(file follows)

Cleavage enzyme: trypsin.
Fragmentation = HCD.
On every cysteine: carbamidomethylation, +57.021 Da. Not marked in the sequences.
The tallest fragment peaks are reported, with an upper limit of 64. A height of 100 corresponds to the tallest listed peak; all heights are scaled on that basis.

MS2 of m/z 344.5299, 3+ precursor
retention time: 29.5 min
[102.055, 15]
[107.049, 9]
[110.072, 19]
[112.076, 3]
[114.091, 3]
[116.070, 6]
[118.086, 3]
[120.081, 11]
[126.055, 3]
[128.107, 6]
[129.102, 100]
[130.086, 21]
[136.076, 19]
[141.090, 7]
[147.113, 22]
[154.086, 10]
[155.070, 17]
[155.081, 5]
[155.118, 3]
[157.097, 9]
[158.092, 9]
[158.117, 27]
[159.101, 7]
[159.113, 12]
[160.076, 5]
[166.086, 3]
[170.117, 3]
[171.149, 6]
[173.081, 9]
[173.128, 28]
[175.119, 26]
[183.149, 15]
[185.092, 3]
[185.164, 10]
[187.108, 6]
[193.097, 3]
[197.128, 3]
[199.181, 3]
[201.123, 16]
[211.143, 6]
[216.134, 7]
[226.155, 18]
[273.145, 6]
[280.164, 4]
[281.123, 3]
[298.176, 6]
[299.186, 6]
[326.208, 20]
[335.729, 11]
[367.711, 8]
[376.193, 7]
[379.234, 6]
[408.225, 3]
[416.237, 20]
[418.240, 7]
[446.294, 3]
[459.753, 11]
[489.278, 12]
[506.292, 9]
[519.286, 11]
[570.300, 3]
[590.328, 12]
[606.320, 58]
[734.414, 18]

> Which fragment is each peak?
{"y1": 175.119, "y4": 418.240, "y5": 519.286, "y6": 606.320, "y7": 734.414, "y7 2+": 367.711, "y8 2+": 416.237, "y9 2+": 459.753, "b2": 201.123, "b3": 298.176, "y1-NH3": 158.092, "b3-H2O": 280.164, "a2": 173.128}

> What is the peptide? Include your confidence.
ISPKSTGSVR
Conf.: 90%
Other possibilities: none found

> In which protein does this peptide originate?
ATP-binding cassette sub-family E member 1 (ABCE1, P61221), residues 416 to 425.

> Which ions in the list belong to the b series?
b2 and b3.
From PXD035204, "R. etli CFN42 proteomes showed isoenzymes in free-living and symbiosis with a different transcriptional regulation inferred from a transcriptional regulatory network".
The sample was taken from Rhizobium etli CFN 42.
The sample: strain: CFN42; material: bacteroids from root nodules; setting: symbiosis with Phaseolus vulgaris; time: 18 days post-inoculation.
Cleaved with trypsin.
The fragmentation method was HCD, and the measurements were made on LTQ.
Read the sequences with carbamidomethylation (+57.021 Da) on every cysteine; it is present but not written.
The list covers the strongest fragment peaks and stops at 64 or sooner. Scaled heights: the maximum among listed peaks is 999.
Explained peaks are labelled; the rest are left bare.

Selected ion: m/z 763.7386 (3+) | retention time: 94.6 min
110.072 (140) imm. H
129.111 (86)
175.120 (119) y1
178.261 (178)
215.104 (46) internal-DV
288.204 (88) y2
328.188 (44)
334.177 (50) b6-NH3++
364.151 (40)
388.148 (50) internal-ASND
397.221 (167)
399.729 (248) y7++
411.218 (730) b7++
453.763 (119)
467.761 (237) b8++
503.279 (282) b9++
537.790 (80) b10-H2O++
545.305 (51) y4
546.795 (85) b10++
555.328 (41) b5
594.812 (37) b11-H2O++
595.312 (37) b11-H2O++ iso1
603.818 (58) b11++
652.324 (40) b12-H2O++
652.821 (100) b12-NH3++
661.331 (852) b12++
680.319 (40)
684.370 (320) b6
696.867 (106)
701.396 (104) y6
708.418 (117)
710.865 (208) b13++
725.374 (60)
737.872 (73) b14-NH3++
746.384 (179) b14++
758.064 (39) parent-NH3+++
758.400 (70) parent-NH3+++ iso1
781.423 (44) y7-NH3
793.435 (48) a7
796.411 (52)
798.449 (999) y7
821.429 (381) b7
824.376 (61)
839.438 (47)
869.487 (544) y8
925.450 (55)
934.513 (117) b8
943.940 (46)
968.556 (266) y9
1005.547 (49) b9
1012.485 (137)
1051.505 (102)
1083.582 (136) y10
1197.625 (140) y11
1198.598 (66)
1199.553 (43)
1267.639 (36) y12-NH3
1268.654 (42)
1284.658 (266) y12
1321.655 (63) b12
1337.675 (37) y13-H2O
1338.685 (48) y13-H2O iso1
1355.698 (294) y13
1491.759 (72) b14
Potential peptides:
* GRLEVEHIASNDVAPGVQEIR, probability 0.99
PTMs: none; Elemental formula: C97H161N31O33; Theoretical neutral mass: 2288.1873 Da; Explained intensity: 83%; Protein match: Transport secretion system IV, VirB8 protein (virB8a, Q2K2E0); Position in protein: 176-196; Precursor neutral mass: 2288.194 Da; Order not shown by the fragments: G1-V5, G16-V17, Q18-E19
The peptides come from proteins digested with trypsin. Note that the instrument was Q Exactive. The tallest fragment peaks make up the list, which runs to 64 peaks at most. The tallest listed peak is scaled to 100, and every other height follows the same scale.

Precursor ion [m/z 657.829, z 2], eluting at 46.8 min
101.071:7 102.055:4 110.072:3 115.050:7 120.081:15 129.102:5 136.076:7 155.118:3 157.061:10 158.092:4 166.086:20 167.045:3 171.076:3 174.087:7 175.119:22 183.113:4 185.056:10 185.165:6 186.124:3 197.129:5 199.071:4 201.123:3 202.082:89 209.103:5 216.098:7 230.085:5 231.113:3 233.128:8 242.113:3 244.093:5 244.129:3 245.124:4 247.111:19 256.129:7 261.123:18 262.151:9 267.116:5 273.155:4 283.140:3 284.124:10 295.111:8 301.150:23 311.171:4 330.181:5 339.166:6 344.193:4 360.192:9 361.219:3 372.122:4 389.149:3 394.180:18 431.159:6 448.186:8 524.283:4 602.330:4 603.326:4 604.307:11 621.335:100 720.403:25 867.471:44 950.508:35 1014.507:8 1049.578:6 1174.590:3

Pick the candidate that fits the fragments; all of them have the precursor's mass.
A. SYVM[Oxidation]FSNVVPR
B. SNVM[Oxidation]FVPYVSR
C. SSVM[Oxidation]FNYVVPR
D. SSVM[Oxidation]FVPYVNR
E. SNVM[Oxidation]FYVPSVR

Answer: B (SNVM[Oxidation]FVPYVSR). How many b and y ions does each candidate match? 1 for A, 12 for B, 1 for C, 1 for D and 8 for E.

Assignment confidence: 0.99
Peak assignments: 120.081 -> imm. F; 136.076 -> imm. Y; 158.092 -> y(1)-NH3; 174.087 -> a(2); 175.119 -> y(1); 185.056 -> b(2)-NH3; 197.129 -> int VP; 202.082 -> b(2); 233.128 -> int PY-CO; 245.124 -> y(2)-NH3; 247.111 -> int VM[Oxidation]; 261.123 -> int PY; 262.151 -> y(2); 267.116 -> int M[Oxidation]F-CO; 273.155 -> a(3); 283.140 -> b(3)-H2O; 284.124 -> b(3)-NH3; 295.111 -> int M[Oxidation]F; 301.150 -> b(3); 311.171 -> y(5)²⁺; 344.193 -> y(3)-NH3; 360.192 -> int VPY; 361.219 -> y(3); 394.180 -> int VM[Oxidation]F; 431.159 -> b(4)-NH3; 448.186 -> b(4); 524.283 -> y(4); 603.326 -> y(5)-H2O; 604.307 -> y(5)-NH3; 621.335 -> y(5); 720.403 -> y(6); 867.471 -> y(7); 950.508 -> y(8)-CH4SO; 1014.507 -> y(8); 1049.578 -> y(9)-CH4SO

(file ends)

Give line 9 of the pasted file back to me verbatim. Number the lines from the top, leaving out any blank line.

[110.072, 19]